The Chronicle of Higher Education recently released an entire report on credentialing. The Educause Learning Initiative has published several articles on the subject. Similarly, ACRL held a forum in September to discuss its role in a growing national conversation about badges and credentials.
So what are they and how can you begin the conversation at your own institution? Credentials refer to a general body of certifications that are typically awarded outside of traditional degree programs. They include continuing education credits, certificates of achievements, and more recently, digital badges.
More specifically, badges are digital tokens that appear as icons or logos on a web page or other online venue. Awarded by institutions, organizations, groups, or even individuals, badges signify accomplishments such as completion of a project, mastery of a skill, or marks of experience. Learners fulfill the issuer-specific criteria to earn the badge by attending classes, passing a quiz or exam, or completing other appropriate activities. The grantor then verifies that the criteria for completion or mastery have been met and awards the badge.
But there are several issues that need to be taken into consideration when thinking about a credentialing program:
1. What is the institutional context for the badges-is there one?
If no one other than the library has interest in awarding badges, that might prove problematic as students might not see the value in having a library badge, nor would it have much transferability. If on the other hand several units on campus work together to create a broader credentialing program, that might prove to incentivize the institution to lend support behind the program and offer some type of endorsement which increases the credentials’ validity.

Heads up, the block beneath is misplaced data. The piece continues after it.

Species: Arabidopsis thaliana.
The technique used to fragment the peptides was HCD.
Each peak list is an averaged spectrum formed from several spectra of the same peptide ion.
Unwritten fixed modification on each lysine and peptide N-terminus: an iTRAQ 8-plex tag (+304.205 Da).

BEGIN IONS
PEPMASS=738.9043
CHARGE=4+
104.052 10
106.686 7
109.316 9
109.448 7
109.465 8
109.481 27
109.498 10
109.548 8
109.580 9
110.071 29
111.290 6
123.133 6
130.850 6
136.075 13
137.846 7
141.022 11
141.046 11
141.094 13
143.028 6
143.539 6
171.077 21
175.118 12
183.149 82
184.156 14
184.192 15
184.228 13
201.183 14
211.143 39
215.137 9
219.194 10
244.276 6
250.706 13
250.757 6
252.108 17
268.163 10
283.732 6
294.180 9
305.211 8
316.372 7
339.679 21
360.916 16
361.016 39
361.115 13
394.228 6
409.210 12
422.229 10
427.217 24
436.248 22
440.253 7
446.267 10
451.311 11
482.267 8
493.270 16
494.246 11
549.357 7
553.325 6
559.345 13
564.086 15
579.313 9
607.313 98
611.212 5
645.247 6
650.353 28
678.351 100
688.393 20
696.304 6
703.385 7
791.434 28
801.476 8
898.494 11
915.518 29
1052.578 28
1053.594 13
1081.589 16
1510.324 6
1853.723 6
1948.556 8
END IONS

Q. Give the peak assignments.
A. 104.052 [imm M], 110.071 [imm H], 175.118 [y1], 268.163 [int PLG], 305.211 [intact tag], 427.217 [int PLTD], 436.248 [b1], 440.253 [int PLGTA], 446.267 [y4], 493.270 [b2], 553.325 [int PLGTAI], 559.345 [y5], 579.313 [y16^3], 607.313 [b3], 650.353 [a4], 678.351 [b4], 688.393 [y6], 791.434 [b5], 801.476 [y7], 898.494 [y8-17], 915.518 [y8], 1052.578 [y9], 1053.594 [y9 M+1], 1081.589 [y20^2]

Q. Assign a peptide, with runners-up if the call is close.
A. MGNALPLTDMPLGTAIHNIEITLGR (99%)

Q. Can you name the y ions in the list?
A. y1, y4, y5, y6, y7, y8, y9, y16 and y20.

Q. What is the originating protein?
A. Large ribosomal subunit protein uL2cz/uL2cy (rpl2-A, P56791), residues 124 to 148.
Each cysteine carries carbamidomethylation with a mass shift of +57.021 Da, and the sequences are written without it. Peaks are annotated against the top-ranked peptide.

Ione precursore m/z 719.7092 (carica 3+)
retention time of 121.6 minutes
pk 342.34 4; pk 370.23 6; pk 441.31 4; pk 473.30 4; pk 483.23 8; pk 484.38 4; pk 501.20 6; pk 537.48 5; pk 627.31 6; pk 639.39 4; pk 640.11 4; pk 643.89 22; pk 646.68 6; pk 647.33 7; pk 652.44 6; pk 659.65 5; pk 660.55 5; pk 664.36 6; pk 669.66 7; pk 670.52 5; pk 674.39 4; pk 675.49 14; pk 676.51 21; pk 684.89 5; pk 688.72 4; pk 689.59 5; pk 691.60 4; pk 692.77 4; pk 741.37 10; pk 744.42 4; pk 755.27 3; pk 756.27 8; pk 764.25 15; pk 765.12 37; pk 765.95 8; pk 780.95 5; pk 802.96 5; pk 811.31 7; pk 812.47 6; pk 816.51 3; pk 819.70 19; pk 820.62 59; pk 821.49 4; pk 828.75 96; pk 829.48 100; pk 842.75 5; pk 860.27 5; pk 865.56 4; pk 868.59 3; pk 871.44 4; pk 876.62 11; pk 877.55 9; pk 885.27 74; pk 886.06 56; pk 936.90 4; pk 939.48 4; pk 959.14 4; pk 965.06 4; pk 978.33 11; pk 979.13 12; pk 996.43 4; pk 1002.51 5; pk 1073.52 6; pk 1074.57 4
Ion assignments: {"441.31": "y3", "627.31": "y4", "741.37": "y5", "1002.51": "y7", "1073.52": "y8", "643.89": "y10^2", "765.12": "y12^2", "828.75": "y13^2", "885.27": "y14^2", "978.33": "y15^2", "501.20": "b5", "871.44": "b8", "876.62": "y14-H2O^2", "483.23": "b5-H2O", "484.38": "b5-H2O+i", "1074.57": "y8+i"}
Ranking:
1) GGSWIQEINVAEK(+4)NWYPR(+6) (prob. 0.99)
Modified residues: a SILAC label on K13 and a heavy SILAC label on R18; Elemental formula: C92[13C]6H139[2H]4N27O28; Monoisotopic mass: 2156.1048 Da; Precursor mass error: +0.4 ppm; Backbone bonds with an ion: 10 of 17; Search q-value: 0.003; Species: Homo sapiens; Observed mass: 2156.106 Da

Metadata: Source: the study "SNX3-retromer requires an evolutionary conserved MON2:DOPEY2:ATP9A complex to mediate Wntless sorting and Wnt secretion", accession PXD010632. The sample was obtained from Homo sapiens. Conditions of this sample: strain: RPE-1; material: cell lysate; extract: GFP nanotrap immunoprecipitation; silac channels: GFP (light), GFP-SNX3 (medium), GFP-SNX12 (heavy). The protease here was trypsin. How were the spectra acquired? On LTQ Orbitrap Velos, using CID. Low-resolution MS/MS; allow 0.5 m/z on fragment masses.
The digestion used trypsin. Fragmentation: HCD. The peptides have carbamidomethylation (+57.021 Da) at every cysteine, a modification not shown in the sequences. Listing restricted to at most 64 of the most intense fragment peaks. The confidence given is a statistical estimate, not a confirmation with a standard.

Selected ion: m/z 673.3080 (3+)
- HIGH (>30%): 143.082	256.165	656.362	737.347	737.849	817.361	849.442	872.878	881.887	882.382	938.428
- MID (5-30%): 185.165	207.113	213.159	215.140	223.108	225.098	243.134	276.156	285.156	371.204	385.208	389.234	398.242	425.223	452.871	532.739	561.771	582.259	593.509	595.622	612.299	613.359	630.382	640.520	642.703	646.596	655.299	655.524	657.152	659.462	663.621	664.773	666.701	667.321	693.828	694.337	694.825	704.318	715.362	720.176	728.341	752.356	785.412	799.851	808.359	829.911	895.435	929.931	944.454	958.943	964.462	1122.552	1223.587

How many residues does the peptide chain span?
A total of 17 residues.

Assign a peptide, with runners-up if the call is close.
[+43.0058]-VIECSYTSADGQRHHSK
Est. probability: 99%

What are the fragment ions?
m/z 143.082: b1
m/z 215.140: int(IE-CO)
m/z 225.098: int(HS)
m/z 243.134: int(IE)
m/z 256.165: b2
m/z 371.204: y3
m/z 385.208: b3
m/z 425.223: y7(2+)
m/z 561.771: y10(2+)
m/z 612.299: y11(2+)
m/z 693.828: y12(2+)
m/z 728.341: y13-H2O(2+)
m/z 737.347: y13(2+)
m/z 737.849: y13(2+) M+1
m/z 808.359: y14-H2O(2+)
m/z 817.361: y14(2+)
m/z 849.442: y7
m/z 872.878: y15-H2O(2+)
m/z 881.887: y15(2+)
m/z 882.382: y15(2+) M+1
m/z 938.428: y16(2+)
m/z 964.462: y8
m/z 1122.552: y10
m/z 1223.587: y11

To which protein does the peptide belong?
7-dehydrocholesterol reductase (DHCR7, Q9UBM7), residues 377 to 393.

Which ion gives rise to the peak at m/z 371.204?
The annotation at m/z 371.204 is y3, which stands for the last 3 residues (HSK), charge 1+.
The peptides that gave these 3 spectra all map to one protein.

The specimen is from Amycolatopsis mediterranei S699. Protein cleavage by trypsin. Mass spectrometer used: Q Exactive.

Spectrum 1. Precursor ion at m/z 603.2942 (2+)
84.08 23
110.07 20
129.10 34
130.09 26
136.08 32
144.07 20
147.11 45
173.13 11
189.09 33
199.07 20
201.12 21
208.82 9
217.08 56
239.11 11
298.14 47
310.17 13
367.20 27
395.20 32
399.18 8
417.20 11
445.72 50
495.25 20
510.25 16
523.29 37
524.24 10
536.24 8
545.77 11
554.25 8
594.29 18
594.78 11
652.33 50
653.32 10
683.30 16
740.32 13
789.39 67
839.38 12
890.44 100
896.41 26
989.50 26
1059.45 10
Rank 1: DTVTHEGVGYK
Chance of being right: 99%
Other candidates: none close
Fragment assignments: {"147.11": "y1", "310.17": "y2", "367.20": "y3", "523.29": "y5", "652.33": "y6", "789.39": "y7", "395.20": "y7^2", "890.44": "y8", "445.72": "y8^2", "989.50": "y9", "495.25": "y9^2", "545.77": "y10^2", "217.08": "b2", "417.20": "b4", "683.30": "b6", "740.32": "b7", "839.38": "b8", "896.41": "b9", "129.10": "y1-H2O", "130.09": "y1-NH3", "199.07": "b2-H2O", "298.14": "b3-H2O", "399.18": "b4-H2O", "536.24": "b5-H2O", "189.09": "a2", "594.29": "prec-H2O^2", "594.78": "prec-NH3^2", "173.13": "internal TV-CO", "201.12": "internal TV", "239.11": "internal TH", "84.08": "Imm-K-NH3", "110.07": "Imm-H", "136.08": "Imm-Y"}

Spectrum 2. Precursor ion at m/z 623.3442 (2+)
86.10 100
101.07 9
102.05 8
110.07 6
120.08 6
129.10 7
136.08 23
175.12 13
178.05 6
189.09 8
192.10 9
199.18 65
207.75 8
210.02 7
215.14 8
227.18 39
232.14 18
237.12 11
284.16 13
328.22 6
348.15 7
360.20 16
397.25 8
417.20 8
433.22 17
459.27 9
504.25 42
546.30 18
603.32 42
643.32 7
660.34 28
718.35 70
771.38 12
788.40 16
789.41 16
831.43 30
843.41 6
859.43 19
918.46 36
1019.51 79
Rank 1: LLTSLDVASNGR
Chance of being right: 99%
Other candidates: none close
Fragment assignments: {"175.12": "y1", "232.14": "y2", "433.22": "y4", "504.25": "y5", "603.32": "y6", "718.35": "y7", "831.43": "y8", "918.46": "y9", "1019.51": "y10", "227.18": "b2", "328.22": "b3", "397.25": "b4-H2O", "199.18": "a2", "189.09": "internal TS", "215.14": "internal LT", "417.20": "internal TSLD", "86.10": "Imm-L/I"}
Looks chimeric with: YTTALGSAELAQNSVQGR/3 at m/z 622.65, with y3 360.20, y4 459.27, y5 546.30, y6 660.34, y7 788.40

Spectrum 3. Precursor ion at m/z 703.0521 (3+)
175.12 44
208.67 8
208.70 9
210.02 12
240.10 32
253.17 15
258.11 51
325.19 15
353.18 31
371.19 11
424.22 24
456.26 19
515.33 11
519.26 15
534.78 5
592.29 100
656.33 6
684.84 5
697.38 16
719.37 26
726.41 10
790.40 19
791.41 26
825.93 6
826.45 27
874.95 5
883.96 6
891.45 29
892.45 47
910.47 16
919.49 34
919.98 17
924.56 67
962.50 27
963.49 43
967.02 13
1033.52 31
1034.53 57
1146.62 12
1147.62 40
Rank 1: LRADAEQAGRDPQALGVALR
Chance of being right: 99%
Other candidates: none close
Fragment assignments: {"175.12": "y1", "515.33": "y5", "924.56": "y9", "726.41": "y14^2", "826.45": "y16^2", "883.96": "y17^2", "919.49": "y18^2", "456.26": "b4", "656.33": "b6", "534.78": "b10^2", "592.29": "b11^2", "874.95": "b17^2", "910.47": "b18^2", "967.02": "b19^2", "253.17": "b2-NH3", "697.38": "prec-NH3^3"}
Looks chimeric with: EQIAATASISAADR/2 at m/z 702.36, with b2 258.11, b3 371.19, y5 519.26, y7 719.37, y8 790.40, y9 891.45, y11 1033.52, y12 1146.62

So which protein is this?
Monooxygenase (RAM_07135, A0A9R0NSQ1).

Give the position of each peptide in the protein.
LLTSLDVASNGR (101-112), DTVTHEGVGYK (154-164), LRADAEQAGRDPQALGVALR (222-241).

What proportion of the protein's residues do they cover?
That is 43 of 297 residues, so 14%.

You would then be able to collaborate with the other areas on campus to create a systematic and holistic program that would clearly delineate what competencies and skills are included, how they will be assessed and validated, how the badges will be awarded and how they would be displayed.
2. How are these credentials recognized beyond the institution?
This is a difficult question because as the literature listed above mentions, there is no widely accepted standard for how badges are administered, valued, and synthesized into the academic record of a student. That problem becomes compounded when these certifications make their way to employers who are trying to discern their validity and accuracy. Is a badge from one institution for the same skill set just as good as from another? The answer will depend on the outcomes and methods used in determining whether or not someone has achieved mastery of the skills in question.
3. Does badging really engage students in the learning process?
This too, varies by student. Some thrive on the intrinsic motivation badges provide as a way to gain increasing knowledge and skills and try to increase their chances of achieving either added academic or professional success, others simply want to earn the badge if it involves receiving a prize, or added points in a course. It will be important for any institution thinking of offering these credentials to balance these two elements and make sure that both are well represented within the program.
In the end, credentialing and badges are still new territory in higher education. Some institutions have fully embraced this model and have created both the infrastructure as well as the conceptual framework for supporting this type of learning. Others are still grappling with some of the issues discussed above. No matter at what stage of credentialing your institution finds itself, starting the conversation is the first step in taking the plunge into credentialing and digital badges.